Abe Lincoln History

- Lincoln Memes
- Famous Quotes
- Leadership Quotes
- Religious Quotes
- Slavery Quotes

- Grace Bedell
- Letter to Mrs. Bixby

- Emancipation Proclamation

- Lyceum Address
- Peoria Speech
- Temperance Address
- House Divided Speech
- Cooper Union Address
- Farewell to Springfield
- Address at Independence Hall
- First Inaugural Address
- Second Inaugural Address
- Last Public Address
- The Gettysburg Address

- 5 Facts
- Abraham's Dream
- John Wilkes Booth
- Assassination Conspirators
- Assassination Timeline
- Assassination Summary
- Artifacts

- Mary Todd Lincoln
- Robert Todd Lincoln
- Tad Lincoln
- Willie Lincoln


Abraham's Dream

Abraham's Dream
Did Abraham Lincoln predict his own death? This is a question that we will never know that absolute truth to, but as time goes by it will always be a subject of debate.

William H. Crook was one of the bodyguards assigned to Lincoln in 1865. According to Crook, on April 14th Lincoln was more depressed than he’d ever seen him. He said “I believe there are men who want to take my life… and I have no doubt that they will do it. But if it is to be done, it is impossible to prevent it.”
A very worried Crook begged the president to stay home that night, but Lincoln had promised his wife Mary that he would go to the theatre. “Goodbye, Crook,” he said as they parted ways. He later recalled that before that night, Lincoln had always said “Goodnight, Crook.” This was the first time he’d ever told him goodbye.

Some are skeptical of Crook’s account and claim that the sequence of events in his story don’t add up. However, his friend and biographer Ward Hill Lamon has his own detailed story.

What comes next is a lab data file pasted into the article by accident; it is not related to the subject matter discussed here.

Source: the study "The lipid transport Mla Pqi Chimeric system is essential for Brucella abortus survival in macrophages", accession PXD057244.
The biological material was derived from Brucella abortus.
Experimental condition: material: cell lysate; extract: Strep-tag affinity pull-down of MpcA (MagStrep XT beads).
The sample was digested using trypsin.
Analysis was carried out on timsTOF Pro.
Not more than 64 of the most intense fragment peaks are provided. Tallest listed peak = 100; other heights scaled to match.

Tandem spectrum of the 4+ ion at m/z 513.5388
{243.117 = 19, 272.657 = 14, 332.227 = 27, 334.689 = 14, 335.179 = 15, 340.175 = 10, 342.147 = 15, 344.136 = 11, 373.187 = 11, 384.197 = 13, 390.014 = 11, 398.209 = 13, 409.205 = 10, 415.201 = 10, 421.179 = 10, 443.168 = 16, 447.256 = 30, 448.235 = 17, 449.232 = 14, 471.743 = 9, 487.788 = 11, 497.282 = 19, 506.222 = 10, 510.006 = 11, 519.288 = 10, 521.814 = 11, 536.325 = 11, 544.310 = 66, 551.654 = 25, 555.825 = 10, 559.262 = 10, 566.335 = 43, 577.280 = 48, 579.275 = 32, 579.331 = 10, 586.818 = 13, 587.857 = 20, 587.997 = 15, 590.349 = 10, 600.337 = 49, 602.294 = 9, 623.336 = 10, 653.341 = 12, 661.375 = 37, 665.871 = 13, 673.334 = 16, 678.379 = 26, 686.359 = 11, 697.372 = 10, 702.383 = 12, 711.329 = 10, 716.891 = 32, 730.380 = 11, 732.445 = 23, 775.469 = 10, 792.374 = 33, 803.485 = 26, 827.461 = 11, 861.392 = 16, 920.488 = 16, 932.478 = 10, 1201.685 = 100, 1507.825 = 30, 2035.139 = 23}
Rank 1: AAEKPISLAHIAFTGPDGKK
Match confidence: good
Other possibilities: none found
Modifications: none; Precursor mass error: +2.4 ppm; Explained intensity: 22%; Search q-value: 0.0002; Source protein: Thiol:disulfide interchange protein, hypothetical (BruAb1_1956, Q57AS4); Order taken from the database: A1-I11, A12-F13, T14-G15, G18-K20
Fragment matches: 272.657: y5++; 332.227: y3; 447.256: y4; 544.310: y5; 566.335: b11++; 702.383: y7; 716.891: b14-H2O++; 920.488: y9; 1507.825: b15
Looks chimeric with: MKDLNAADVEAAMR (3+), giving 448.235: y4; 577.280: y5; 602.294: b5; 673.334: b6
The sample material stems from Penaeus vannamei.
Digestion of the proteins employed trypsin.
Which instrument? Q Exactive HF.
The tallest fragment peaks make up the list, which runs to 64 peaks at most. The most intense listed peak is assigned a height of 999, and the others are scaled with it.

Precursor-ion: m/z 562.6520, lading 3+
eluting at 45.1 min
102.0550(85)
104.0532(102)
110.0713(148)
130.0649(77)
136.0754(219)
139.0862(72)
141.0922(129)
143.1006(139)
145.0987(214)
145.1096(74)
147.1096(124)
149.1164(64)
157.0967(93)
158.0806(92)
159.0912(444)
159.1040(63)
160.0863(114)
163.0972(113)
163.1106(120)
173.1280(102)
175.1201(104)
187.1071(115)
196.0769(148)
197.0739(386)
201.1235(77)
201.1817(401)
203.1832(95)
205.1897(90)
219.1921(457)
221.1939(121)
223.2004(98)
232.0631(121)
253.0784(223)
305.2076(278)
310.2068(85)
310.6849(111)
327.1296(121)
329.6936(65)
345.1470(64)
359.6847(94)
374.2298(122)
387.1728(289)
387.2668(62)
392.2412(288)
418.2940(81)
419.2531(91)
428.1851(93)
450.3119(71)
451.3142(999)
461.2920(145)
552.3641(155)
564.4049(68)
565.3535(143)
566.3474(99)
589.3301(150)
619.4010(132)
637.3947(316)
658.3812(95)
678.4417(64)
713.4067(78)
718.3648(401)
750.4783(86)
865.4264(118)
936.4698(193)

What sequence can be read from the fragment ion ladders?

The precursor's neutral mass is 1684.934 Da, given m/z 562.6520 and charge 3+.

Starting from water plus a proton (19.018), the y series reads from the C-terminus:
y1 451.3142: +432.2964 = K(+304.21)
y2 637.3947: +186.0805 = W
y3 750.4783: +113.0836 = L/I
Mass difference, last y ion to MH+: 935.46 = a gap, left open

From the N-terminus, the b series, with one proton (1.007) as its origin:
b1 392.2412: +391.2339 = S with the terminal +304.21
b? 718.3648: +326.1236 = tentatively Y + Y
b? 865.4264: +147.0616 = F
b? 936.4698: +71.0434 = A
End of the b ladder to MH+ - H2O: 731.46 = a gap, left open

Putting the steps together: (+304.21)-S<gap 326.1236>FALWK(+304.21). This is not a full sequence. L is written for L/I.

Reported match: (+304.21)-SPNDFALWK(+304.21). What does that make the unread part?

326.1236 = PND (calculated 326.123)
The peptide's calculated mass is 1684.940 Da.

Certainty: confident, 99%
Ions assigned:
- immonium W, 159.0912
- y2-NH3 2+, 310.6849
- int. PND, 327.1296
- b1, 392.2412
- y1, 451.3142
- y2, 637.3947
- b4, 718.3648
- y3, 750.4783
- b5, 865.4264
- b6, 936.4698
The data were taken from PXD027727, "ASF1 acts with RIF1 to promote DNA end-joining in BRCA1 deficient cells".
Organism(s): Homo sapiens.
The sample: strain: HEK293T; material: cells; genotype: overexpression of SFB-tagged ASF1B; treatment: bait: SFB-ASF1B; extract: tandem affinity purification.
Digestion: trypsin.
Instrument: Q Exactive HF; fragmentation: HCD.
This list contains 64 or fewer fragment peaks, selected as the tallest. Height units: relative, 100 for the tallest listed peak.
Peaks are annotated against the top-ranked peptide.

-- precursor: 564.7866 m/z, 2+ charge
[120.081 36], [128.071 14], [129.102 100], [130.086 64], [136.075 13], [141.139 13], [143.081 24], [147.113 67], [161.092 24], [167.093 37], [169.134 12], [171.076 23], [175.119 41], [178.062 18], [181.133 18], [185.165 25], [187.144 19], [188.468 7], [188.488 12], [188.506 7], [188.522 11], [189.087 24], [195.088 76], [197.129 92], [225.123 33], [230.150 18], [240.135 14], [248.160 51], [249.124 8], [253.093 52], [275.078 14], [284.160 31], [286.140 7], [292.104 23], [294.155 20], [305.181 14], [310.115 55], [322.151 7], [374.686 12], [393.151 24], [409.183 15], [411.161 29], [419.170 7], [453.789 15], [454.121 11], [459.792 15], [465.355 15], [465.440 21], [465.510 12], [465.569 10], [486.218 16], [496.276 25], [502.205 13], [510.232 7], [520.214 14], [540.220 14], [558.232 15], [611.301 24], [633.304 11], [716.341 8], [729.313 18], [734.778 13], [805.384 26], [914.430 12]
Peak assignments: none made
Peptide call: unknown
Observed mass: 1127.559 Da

"About ten days ago, I retired very late. I had been up waiting for important dispatches from the front. I could not have been long in bed when I fell into a slumber, for I was weary. I soon began to dream. There seemed to be a death-like stillness about me. Then I heard subdued sobs, as if a number of people were weeping. I thought I left my bed and wandered downstairs. There the silence was broken by the same pitiful sobbing, but the mourners were invisible. I went from room to room; no living person was in sight, but the same mournful sounds of distress met me as I passed along. I saw light in all the rooms; every object was familiar to me; but where were all the people who were grieving as if their hearts would break? I was puzzled and alarmed. What could be the meaning of all this? Determined to find the cause of a state of things so mysterious and so shocking, I kept on until I arrived at the East Room, which I entered. There I met with a sickening surprise. Before me was a catafalque, on which rested a corpse wrapped in funeral vestments. Around it were stationed soldiers who were acting as guards; and there was a throng of people, gazing mournfully upon the corpse, whose face was covered, others weeping pitifully. 'Who is dead in the White House?' I demanded of one of the soldiers, 'The President,' was his answer; 'he was killed by an assassin.' Then came a loud burst of grief from the crowd, which woke me from my dream. I slept no more that night; and although it was only a dream, I have been strangely annoyed by it ever since."

SOURCE: p. 116-117 of Recollections of Abraham Lincoln 1847-1865 by Ward Hill Lamon (Lincoln, University of Nebraska Press, 1994).
Abe Lincoln History